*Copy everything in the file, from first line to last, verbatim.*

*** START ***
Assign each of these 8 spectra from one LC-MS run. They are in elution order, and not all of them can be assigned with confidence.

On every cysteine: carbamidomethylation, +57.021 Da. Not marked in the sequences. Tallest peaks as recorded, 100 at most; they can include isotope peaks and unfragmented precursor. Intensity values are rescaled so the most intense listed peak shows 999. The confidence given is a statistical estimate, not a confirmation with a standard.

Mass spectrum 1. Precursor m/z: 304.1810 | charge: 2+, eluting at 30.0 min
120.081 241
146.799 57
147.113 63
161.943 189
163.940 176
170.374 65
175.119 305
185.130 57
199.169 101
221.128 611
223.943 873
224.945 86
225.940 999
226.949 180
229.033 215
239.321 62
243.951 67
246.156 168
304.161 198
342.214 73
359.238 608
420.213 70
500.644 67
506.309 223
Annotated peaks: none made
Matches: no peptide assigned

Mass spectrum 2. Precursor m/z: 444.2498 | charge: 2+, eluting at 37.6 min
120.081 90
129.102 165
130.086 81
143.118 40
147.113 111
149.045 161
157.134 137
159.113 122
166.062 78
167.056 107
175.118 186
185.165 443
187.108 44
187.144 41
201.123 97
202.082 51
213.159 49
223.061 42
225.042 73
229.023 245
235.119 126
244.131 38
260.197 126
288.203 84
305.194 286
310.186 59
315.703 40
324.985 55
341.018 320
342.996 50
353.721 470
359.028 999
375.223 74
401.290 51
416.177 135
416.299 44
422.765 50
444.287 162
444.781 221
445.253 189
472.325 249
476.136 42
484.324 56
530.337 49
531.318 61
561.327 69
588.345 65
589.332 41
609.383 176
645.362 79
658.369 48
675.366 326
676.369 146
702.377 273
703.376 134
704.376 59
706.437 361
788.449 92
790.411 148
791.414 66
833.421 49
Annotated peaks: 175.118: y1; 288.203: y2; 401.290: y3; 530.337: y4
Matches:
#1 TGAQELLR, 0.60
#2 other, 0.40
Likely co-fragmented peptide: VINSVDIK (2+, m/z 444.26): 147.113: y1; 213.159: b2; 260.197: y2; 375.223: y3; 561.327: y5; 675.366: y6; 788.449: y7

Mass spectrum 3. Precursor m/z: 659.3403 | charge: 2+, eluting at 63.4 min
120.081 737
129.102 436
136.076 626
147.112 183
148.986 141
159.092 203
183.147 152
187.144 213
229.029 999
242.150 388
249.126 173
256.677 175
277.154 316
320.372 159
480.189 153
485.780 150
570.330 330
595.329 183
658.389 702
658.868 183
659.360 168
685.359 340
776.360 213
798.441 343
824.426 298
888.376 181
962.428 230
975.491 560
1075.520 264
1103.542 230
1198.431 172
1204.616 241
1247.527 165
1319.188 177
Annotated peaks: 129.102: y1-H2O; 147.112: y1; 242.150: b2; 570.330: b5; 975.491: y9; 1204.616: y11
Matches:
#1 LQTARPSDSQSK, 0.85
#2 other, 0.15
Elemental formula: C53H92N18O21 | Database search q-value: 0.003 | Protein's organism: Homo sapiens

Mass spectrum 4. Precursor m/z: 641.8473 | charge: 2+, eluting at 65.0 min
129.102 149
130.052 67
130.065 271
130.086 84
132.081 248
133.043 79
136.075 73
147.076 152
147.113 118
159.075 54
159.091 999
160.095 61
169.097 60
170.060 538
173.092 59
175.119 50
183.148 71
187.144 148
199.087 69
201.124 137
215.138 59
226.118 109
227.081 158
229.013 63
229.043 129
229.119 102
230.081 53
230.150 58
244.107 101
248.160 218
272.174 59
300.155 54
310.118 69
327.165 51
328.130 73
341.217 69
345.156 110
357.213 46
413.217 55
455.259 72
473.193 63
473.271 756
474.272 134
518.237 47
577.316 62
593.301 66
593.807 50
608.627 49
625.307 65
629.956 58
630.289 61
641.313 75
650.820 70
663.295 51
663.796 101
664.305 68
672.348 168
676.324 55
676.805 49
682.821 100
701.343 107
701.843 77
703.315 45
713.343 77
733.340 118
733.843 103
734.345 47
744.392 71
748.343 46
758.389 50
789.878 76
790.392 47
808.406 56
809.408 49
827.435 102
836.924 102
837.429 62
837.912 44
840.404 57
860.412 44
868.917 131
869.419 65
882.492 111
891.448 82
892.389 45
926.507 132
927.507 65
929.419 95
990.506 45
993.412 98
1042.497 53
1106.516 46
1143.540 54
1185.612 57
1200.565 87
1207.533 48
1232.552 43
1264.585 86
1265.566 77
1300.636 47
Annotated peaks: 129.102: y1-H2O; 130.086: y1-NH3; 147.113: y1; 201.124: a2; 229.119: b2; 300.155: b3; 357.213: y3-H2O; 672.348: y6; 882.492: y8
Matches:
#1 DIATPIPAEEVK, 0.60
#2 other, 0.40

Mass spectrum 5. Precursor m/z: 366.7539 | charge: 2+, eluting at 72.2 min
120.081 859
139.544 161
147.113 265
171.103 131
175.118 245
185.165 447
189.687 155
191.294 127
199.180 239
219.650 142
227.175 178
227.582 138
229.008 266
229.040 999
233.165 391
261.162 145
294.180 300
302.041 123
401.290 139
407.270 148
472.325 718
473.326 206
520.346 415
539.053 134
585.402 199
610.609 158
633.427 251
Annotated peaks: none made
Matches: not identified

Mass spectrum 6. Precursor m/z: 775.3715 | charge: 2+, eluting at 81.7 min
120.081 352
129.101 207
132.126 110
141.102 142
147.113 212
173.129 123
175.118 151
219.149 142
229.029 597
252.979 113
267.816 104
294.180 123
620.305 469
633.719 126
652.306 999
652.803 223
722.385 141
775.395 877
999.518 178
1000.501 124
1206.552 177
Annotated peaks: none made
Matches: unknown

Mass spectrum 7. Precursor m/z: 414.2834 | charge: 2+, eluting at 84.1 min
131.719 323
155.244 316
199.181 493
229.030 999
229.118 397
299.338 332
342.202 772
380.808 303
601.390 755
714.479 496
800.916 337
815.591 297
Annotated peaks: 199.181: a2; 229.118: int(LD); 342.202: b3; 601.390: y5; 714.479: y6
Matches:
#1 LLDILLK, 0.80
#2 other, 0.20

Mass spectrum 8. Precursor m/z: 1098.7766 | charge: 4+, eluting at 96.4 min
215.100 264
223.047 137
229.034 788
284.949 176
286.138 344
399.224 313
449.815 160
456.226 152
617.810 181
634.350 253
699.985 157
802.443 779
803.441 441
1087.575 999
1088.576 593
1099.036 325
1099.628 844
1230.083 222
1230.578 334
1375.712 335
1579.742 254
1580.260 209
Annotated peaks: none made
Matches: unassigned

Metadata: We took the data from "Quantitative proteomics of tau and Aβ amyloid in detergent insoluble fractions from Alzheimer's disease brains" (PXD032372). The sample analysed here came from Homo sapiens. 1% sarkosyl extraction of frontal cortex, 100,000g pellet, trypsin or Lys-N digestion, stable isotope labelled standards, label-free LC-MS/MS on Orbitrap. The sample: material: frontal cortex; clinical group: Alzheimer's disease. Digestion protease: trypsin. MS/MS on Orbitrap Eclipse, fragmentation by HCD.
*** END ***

Assign each of these 8 spectra from one LC-MS run. They are in elution order, and not all of them can be assigned with confidence.

On every cysteine: carbamidomethylation, +57.021 Da. Not marked in the sequences. Tallest peaks as recorded, 100 at most; they can include isotope peaks and unfragmented precursor. Intensity values are rescaled so the most intense listed peak shows 999. The confidence given is a statistical estimate, not a confirmation with a standard.

Mass spectrum 1. Precursor m/z: 304.1810 | charge: 2+, eluting at 30.0 min
120.081 241
146.799 57
147.113 63
161.943 189
163.940 176
170.374 65
175.119 305
185.130 57
199.169 101
221.128 611
223.943 873
224.945 86
225.940 999
226.949 180
229.033 215
239.321 62
243.951 67
246.156 168
304.161 198
342.214 73
359.238 608
420.213 70
500.644 67
506.309 223
Annotated peaks: none made
Matches: no peptide assigned

Mass spectrum 2. Precursor m/z: 444.2498 | charge: 2+, eluting at 37.6 min
120.081 90
129.102 165
130.086 81
143.118 40
147.113 111
149.045 161
157.134 137
159.113 122
166.062 78
167.056 107
175.118 186
185.165 443
187.108 44
187.144 41
201.123 97
202.082 51
213.159 49
223.061 42
225.042 73
229.023 245
235.119 126
244.131 38
260.197 126
288.203 84
305.194 286
310.186 59
315.703 40
324.985 55
341.018 320
342.996 50
353.721 470
359.028 999
375.223 74
401.290 51
416.177 135
416.299 44
422.765 50
444.287 162
444.781 221
445.253 189
472.325 249
476.136 42
484.324 56
530.337 49
531.318 61
561.327 69
588.345 65
589.332 41
609.383 176
645.362 79
658.369 48
675.366 326
676.369 146
702.377 273
703.376 134
704.376 59
706.437 361
788.449 92
790.411 148
791.414 66
833.421 49
Annotated peaks: 175.118: y1; 288.203: y2; 401.290: y3; 530.337: y4
Matches:
#1 TGAQELLR, 0.60
#2 other, 0.40
Likely co-fragmented peptide: VINSVDIK (2+, m/z 444.26): 147.113: y1; 213.159: b2; 260.197: y2; 375.223: y3; 561.327: y5; 675.366: y6; 788.449: y7

Mass spectrum 3. Precursor m/z: 659.3403 | charge: 2+, eluting at 63.4 min
120.081 737
129.102 436
136.076 626
147.112 183
148.986 141
159.092 203
183.147 152
187.144 213
229.029 999
242.150 388
249.126 173
256.677 175
277.154 316
320.372 159
480.189 153
485.780 150
570.330 330
595.329 183
658.389 702
658.868 183
659.360 168
685.359 340
776.360 213
798.441 343
824.426 298
888.376 181
962.428 230
975.491 560
1075.520 264
1103.542 230
1198.431 172
1204.616 241
1247.527 165
1319.188 177
Annotated peaks: 129.102: y1-H2O; 147.112: y1; 242.150: b2; 570.330: b5; 975.491: y9; 1204.616: y11
Matches:
#1 LQTARPSDSQSK, 0.85
#2 other, 0.15
Elemental formula: C53H92N18O21 | Database search q-value: 0.003 | Protein's organism: Homo sapiens

Mass spectrum 4. Precursor m/z: 641.8473 | charge: 2+, eluting at 65.0 min
129.102 149
130.052 67
130.065 271
130.086 84
132.081 248
133.043 79
136.075 73
147.076 152
147.113 118
159.075 54
159.091 999
160.095 61
169.097 60
170.060 538
173.092 59
175.119 50
183.148 71
187.144 148
199.087 69
201.124 137
215.138 59
226.118 109
227.081 158
229.013 63
229.043 129
229.119 102
230.081 53
230.150 58
244.107 101
248.160 218
272.174 59
300.155 54
310.118 69
327.165 51
328.130 73
341.217 69
345.156 110
357.213 46
413.217 55
455.259 72
473.193 63
473.271 756
474.272 134
518.237 47
577.316 62
593.301 66
593.807 50
608.627 49
625.307 65
629.956 58
630.289 61
641.313 75
650.820 70
663.295 51
663.796 101
664.305 68
672.348 168
676.324 55
676.805 49
682.821 100
701.343 107
701.843 77
703.315 45
713.343 77
733.340 118
733.843 103
734.345 47
744.392 71
748.343 46
758.389 50
789.878 76
790.392 47
808.406 56
809.408 49
827.435 102
836.924 102
837.429 62
837.912 44
840.404 57
860.412 44
868.917 131
869.419 65
882.492 111
891.448 82
892.389 45
926.507 132
927.507 65
929.419 95
990.506 45
993.412 98
1042.497 53
1106.516 46
1143.540 54
1185.612 57
1200.565 87
1207.533 48
1232.552 43
1264.585 86
1265.566 77
1300.636 47
Annotated peaks: 129.102: y1-H2O; 130.086: y1-NH3; 147.113: y1; 201.124: a2; 229.119: b2; 300.155: b3; 357.213: y3-H2O; 672.348: y6; 882.492: y8
Matches:
#1 DIATPIPAEEVK, 0.60
#2 other, 0.40

Mass spectrum 5. Precursor m/z: 366.7539 | charge: 2+, eluting at 72.2 min
120.081 859
139.544 161
147.113 265
171.103 131
175.118 245
185.165 447
189.687 155
191.294 127
199.180 239
219.650 142
227.175 178
227.582 138
229.008 266
229.040 999
233.165 391
261.162 145
294.180 300
302.041 123
401.290 139
407.270 148
472.325 718
473.326 206
520.346 415
539.053 134
585.402 199
610.609 158
633.427 251
Annotated peaks: none made
Matches: not identified

Mass spectrum 6. Precursor m/z: 775.3715 | charge: 2+, eluting at 81.7 min
120.081 352
129.101 207
132.126 110
141.102 142
147.113 212
173.129 123
175.118 151
219.149 142
229.029 597
252.979 113
267.816 104
294.180 123
620.305 469
633.719 126
652.306 999
652.803 223
722.385 141
775.395 877
999.518 178
1000.501 124
1206.552 177
Annotated peaks: none made
Matches: unknown

Mass spectrum 7. Precursor m/z: 414.2834 | charge: 2+, eluting at 84.1 min
131.719 323
155.244 316
199.181 493
229.030 999
229.118 397
299.338 332
342.202 772
380.808 303
601.390 755
714.479 496
800.916 337
815.591 297
Annotated peaks: 199.181: a2; 229.118: int(LD); 342.202: b3; 601.390: y5; 714.479: y6
Matches:
#1 LLDILLK, 0.80
#2 other, 0.20

Mass spectrum 8. Precursor m/z: 1098.7766 | charge: 4+, eluting at 96.4 min
215.100 264
223.047 137
229.034 788
284.949 176
286.138 344
399.224 313
449.815 160
456.226 152
617.810 181
634.350 253
699.985 157
802.443 779
803.441 441
1087.575 999
1088.576 593
1099.036 325
1099.628 844
1230.083 222
1230.578 334
1375.712 335
1579.742 254
1580.260 209
Annotated peaks: none made
Matches: unassigned

Metadata: We took the data from "Quantitative proteomics of tau and Aβ amyloid in detergent insoluble fractions from Alzheimer's disease brains" (PXD032372). The sample analysed here came from Homo sapiens. 1% sarkosyl extraction of frontal cortex, 100,000g pellet, trypsin or Lys-N digestion, stable isotope labelled standards, label-free LC-MS/MS on Orbitrap. The sample: material: frontal cortex; clinical group: Alzheimer's disease. Digestion protease: trypsin. MS/MS on Orbitrap Eclipse, fragmentation by HCD.